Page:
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20 July 2022

Councillors sleep rough to raise funds for homeless

Support Fred’s Place as homeless numbers rise in the Tweed

Male Albert's Lyrebird in breeding display

Mayor of Tweed Shire Chris Cherry is preparing for the 2022 Fred's Place Vinnies Community Sleepout at Seagulls Club on 19 August. All funds raised will go directly to providing services for the homeless.

Mayor of Tweed Chris Cherry

Mayor of Tweed Shire Chris Cherry and Councillor Nola Firth will leave the warmth and comfort of their homes behind for one night during August to raise awareness of rising homeless numbers in the Tweed.

The Councillors will join community leaders from across the Tweed when they participate in the annual Fred’s Place Vinnies Community Sleepout at Seagulls Club at Tweed Heads West on Friday 19 August from 6 pm.

The pair will call an empty cardboard box home for the night as they brave the cold to raise awareness and funds for Fred’s Place – the only drop-in centre for homeless people in the Tweed.

“The situation with homelessness in the Tweed Shire has reached breaking point,” Cr Cherry said.

“We had already declared a housing emergency before the COVID-19 migration, now the devastating floods have taken a further 500 homes out of circulation.

“Everybody deserves to be able to access that basic right of shelter. This is not a situation that is going to get better without serious intervention.

“We are calling on the owners of short-term holiday rental properties in the Tweed to spare a thought for these people and rent out their homes to those in need.

“The 2021 Census figures released by the Australian Bureau of Statistics recently showed 3,892 or 9.4% of private dwellings in the Tweed were unoccupied on the night of the Census. Think how much that could help if only half of these homes were added to the permanent rental pool.”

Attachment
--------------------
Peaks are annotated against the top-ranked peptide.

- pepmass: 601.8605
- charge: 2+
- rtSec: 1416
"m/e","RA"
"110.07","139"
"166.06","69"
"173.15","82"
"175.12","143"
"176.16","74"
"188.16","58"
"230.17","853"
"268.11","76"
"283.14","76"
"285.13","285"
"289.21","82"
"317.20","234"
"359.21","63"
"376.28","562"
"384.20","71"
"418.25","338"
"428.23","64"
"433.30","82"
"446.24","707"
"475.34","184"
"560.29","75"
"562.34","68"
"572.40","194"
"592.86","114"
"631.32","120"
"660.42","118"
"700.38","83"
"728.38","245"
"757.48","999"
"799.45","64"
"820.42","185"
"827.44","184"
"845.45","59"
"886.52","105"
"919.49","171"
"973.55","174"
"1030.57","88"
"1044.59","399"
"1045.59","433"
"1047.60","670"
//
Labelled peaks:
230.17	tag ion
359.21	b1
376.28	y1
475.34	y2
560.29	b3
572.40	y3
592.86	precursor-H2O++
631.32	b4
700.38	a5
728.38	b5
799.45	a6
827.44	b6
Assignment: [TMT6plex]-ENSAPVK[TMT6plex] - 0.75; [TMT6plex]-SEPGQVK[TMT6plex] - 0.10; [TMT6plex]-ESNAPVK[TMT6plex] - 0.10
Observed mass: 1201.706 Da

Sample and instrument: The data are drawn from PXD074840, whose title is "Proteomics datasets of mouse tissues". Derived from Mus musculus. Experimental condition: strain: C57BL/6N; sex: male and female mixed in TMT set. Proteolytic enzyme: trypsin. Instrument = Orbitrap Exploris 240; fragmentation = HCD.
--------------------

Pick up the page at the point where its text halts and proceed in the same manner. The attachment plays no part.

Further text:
Cr Nola Firth, who participated in her first St Vinnies Sleepout last year, said the growing number of homeless people across Australia was “a disgrace”.

“It really distresses me that in a country as rich as Australia we should have a growing number of people homeless in our community: this wasn’t the case when I was younger and Australia was less affluent,” Cr Firth said.

“In 2016, the Census showed us there were 444 people who were homeless in the Tweed – I hate to think what that figure is now after the flood.

“It may be only a token thing for us to sleep rough for one night but it’s better than nothing. I feel very strongly about this.”

Cr Firth has called for a workshop to update Councillors on the issue of homelessness in the Tweed and look at what can be done to assist.

“I know it is a State issue but it is so serious we all need to be doing something about it,” she said.

All funds raised will go towards Fred’s Place which is the only drop-in centre in the region and is fully funded by donations.

Fred’s Place has recorded an increase in demand for services since the flood. The centre provides a place for the vulnerable to access services ranging from food and health support to laundry and bathroom facilities.

Last year, the 2021 Fred’s Place Vinnies Community Sleepout raised $40,000 – a strong result after the Sleepout had to turn virtual at the last minute due to a COVID-19 lockdown.

To find out more and to support Crs Cherry and Firth in their campaigns, visit Fred’s Place Vinnies Community Sleepout 2022 and click on the Leaderboard tab.


Photo 1: Mayor Chris Cherry
Caption: Mayor of Tweed Shire Chris Cherry is preparing for the 2022 Fred's Place Vinnies Community Sleepout at Seagulls Club on 19 August. All funds raised will go directly to providing services for the homeless.

Photo 2: Cr Nola Firth sleepout 2021
Caption: Cr Nola Firth participated in the 2021 Fred's Place Sleepout by sleeping out on her deck. The Sleepout was done from home last year as a result of a COVID-19 lockdown.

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We wish to recognise the generations of the local Aboriginal people of the Bundjalung Nation who have lived in and derived their physical and spiritual needs from these forests, rivers, lakes and streams over many thousands of years as the traditional custodians of these lands.